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Soldier honoured for child rescue in Afghanistan

L/Cpl Andrew Wardle
Image caption L/Cpl Andrew Wardle showed "selfless courage and compassion"

A soldier who saved the life of a wounded child in Afghanistan has been honoured by Buckingham Palace.

L/Cpl Andrew Wardle, of 2nd Battalion the Yorkshire Regiment, ran through enemy fire to rescue the boy, five, who had been caught in the crossfire.

The 22-year-old soldier of Hetton-le-Hole, Sunderland, received his Military Cross from the Prince of Wales.

Yorkshire Regiment soldier Sgt John Swithenbank, from Redcar, was awarded the Queen's Gallantry Medal.

He helped save the life of one of the Afghan soldiers he was training in Sangin.

L/Cpl Wardle ran 50m (160ft) across open ground to rescue the boy, who had been shot in the back after he wandered into the middle of a firefight between British and Afghan troops and insurgents, in Helmand.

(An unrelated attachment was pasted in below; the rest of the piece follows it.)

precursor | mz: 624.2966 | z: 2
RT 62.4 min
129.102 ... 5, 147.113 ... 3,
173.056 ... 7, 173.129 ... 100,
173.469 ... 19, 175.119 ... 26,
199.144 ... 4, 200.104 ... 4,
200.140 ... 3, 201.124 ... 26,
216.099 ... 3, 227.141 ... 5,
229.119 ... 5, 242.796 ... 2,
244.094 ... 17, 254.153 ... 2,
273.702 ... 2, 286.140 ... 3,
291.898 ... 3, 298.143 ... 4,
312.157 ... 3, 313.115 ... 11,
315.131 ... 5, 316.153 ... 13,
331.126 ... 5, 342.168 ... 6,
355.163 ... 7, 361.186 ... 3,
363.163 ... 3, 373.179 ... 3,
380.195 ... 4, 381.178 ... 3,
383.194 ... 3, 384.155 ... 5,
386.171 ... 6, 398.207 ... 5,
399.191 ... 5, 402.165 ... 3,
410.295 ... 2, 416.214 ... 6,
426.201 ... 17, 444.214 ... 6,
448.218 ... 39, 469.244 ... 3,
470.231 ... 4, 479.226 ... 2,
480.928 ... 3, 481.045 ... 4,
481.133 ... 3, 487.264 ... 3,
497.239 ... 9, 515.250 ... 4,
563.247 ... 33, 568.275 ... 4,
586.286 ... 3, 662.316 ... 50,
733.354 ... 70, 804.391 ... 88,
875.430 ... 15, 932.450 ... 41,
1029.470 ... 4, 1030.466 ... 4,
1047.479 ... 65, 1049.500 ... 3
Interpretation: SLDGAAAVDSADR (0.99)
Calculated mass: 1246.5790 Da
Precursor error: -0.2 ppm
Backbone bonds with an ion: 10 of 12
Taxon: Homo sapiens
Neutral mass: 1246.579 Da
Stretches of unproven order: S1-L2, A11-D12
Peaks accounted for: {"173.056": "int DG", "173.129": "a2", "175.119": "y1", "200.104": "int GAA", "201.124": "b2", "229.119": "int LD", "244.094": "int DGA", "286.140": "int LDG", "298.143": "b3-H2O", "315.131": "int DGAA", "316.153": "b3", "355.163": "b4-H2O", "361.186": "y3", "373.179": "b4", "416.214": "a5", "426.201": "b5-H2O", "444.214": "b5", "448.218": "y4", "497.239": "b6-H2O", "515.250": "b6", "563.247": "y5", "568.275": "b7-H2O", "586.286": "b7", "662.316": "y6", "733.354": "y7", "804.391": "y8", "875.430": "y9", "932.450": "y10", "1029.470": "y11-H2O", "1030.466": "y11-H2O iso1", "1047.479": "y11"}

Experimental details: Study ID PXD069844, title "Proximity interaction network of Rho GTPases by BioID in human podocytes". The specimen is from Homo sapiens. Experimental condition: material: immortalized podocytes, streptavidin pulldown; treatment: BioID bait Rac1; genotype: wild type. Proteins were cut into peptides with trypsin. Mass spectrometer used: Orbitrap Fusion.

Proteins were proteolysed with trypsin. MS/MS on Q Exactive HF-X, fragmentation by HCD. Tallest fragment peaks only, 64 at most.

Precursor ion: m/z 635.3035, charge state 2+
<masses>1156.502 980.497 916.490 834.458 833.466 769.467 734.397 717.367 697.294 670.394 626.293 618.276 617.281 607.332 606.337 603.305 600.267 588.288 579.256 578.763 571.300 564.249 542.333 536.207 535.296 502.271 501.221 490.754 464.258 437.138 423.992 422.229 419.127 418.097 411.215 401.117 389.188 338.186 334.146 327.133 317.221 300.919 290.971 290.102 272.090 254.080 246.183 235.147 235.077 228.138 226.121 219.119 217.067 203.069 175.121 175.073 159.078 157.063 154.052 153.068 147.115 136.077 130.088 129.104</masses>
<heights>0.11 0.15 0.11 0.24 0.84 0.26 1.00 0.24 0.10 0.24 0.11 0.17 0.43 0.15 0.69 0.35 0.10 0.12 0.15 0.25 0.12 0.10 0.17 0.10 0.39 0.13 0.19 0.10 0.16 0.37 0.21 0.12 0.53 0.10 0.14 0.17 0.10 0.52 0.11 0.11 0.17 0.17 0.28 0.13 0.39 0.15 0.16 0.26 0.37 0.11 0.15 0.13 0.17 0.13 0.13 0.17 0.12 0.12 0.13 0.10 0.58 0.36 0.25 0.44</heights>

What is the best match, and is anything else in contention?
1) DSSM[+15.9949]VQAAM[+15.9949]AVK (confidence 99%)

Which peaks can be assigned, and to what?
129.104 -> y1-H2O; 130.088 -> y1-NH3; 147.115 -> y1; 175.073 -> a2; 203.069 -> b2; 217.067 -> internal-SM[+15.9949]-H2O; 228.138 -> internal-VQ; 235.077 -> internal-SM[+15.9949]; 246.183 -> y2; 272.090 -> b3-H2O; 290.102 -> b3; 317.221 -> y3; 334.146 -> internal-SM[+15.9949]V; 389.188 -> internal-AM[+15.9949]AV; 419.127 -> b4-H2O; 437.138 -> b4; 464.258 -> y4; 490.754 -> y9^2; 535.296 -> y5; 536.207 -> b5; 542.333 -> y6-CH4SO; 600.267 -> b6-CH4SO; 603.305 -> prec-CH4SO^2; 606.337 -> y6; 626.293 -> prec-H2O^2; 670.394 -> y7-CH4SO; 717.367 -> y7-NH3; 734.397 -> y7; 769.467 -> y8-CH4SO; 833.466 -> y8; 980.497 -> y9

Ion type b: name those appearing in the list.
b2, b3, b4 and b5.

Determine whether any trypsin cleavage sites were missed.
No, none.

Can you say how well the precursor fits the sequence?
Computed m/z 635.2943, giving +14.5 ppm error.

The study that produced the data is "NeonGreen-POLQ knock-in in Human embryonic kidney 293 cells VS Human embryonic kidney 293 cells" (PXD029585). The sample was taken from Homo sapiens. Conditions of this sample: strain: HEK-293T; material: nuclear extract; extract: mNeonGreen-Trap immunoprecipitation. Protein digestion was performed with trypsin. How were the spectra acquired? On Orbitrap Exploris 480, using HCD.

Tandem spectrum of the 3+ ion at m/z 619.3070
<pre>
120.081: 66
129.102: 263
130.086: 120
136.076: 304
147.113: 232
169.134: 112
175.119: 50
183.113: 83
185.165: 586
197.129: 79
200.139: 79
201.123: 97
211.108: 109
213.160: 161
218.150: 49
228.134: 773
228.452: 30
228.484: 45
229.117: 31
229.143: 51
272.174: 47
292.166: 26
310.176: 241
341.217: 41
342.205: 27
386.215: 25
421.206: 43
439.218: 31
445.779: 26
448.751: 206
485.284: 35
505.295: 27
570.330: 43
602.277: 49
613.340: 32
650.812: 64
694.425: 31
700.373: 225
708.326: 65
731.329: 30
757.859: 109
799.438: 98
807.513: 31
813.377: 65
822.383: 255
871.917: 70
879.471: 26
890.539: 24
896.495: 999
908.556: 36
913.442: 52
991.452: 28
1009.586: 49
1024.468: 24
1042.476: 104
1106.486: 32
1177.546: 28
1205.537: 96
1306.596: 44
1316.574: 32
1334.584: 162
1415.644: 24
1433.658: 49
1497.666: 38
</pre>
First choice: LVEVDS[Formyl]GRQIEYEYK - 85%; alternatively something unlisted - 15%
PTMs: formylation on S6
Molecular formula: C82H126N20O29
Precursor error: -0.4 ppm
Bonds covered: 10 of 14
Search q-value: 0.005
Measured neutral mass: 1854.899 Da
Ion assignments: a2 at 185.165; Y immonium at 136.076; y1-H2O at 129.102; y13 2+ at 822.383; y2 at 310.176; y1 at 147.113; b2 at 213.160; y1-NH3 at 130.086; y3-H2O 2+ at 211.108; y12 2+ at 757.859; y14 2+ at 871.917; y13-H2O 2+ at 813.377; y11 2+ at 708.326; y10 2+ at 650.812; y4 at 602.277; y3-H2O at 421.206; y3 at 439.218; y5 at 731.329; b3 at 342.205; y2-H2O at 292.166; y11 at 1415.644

His citation read: "He showed selfless courage and compassion to rescue, and care for a wounded Afghan child."

After the presentation, he said: "The prince said how brave I was and said he could never have done what I did."

Speaking about the incident in January, the soldier said: "When I saw he was clearly getting shot at, the only thing in my mind was that I knew I could help him so I ran out and got him.

"Luckily I didn't get injured myself and I managed to get him back to safety.

"I didn't even think about it after I'd done it.

"This happened halfway through a patrol and you've got to think about getting back, so nothing stays on your mind."

The soldier still does not know the boy's name or if he survived his injuries.

Image caption Sgt John Swithenbank risked setting off more explosions while going to another soldier's aid

He added: "He was stable when he left my position but I don't know what happened to him when he reached Bastion."

Sgt John Swithenbank, 32, was decorated for going to the aid of an Afghan soldier who had stepped on an improvised explosive device (IED) in Sangin last autumn.

The serviceman, who risked setting off more explosions to go to the aid of the foreign soldier, said after the ceremony: "He lost both his legs and an arm in the blast.

"The explosion had uncovered other devices, but I quickly concluded I could take the risk and go and help him as he was in a bad way."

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